10. ^ "El horror de la violencia armada en las aulas sacude a México" (in Spanish). Terra. January 18, 2017. Retrieved January 22, 2017.
  11. ^ "He instruido que se verifique que las imágenes difundidas por medios y plataformas digitales respeten la dignidad de las víctimas" (in Spanish). Twitter. January 18, 2017. Retrieved January 22, 2017.
  12. ^ Franco, Marina; Villegas, Paulina (January 18, 2017). "Un estudiante mexicano dispara contra sus compañeros y una profesora en un colegio de Monterrey" (in Spanish). The New York Times (Spanish). ISSN 0362-4331. Retrieved January 22, 2017.
  13. ^ Jaquez, Malena. "EPN: Me duele mucho lo que pasó en colegio de Monterrey". El Debate (in Spanish). Retrieved January 18, 2017.
  14. ^ "Mensaje del Presidente Enrique Peña Nieto con motivo de la tragedia ocurrida hoy en un salón de clases de Monterrey, Nuevo León" (in Spanish). Retrieved January 19, 2017.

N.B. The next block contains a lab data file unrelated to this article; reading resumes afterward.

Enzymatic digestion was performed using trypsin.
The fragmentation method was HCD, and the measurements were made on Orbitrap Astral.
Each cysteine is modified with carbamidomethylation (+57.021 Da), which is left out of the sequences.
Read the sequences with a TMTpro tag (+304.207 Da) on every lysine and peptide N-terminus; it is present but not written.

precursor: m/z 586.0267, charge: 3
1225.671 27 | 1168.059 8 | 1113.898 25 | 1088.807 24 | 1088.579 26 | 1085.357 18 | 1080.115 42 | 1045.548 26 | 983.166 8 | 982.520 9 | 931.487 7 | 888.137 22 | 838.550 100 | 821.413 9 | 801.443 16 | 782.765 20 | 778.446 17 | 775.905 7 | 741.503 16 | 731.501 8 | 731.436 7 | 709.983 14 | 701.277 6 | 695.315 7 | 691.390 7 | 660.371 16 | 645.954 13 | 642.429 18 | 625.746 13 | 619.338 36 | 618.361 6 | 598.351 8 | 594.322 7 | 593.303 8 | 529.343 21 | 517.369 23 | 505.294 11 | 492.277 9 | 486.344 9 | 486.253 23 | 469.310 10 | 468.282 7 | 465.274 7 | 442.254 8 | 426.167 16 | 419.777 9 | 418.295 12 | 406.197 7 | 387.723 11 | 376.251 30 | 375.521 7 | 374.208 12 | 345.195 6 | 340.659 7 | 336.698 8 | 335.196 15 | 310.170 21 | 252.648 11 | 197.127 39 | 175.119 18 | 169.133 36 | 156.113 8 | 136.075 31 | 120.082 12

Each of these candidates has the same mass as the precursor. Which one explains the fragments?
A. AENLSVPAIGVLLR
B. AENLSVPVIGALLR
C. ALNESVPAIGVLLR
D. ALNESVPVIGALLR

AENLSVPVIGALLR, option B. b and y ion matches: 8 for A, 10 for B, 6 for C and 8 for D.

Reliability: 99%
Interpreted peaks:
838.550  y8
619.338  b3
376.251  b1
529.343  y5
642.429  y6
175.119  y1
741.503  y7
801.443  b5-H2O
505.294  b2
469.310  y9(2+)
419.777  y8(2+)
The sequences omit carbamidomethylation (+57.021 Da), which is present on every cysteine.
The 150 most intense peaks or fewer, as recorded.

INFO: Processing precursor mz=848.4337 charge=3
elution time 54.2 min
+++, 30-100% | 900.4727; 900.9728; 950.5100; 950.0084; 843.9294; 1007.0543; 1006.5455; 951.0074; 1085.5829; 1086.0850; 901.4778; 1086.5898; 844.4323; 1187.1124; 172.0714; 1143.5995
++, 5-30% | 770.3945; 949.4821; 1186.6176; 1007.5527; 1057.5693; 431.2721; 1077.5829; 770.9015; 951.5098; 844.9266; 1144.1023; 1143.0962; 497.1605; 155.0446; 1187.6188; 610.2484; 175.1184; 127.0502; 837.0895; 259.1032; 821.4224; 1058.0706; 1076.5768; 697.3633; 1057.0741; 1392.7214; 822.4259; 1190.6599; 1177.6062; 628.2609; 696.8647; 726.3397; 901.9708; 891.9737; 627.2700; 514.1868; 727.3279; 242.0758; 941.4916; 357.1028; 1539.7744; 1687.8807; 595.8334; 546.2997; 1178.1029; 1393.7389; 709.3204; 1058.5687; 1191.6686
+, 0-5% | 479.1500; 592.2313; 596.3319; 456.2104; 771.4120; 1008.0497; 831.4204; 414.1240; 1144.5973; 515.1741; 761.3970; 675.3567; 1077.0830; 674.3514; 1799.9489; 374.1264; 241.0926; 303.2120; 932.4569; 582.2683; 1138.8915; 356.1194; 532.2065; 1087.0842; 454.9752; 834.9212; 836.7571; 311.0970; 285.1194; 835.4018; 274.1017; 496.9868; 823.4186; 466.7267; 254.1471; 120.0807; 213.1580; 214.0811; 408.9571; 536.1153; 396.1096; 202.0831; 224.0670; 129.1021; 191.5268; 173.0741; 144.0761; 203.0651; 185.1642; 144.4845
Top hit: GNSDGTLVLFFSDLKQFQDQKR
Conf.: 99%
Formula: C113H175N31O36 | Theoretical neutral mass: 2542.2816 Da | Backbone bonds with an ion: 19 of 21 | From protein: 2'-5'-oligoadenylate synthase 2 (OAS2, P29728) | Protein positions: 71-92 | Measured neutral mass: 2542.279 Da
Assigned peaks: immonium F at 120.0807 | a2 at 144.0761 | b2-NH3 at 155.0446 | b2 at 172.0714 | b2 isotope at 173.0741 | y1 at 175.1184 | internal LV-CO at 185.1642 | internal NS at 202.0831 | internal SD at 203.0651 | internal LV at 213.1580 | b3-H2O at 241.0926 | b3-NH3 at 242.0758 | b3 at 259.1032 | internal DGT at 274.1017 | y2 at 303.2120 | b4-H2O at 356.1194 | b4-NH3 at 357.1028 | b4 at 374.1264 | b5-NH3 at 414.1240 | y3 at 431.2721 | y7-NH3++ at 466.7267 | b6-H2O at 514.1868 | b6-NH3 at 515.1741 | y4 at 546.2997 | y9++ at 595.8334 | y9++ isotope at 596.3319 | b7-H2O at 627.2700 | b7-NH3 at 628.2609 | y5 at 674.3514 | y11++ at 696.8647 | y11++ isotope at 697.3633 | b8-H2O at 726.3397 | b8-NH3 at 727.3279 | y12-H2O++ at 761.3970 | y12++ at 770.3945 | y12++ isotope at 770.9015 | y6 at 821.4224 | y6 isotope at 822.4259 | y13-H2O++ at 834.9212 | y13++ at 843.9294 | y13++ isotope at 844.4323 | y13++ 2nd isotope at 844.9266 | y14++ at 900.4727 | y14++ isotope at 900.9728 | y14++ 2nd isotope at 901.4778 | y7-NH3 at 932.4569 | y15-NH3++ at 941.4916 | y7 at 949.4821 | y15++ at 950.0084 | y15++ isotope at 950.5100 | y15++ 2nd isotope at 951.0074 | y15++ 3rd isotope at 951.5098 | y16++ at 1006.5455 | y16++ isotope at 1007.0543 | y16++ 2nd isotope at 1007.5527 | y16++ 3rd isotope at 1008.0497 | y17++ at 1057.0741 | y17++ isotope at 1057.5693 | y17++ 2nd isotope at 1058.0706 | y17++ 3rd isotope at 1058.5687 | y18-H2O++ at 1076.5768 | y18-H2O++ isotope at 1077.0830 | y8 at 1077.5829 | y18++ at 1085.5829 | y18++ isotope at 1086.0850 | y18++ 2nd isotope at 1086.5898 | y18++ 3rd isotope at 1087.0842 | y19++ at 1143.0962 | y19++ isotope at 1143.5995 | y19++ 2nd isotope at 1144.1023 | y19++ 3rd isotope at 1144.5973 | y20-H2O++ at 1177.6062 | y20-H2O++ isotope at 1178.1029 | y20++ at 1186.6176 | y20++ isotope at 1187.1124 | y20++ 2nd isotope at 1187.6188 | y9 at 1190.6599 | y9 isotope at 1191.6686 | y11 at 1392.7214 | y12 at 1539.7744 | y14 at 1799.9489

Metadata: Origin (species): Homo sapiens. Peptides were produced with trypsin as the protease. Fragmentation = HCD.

15. ^ "'El Bronco' se solidariza por el tiroteo en Colegio de Monterrey". Excélsior (in Spanish). January 18, 2017. Retrieved January 19, 2017.
  16. ^ "Peña, Nuño y "El Bronco" lamentan agresión en escuela de NL" (in Spanish). Retrieved January 19, 2017.
  17. ^ "Tragedia en escuela de Monterrey, por ausencia de valores: UNAM". Excélsior (in Spanish). January 19, 2017. Retrieved January 19, 2017.
  18. ^ "Senadores lamentan tragedia en Monterrey, piden a padres y autoridades atender situación". 24 Horas (in Spanish). Retrieved January 19, 2017.
  19. ^ "Colocan globos y flores tras ataque en escuela de Monterrey". El Universal (in Spanish). Retrieved January 19, 2017.
  20. ^ "Con un moño negro, Google se une al luto por tragedia en Monterrey" (in Spanish). Forbes.com (Mexico). January 19, 2016. Retrieved January 20, 2017.
  21. ^ "Hackean cuenta de Facebook del Colegio Americano del Noreste" (in Spanish). VANGUARDIA MX. January 19, 2016. Retrieved January 20, 2017.
  22. ^ "Descartan vínculos entre 'Legión Holk' y agresor de colegio de Nuevo León". Vanguardia (in Spanish). Retrieved 2017-01-30.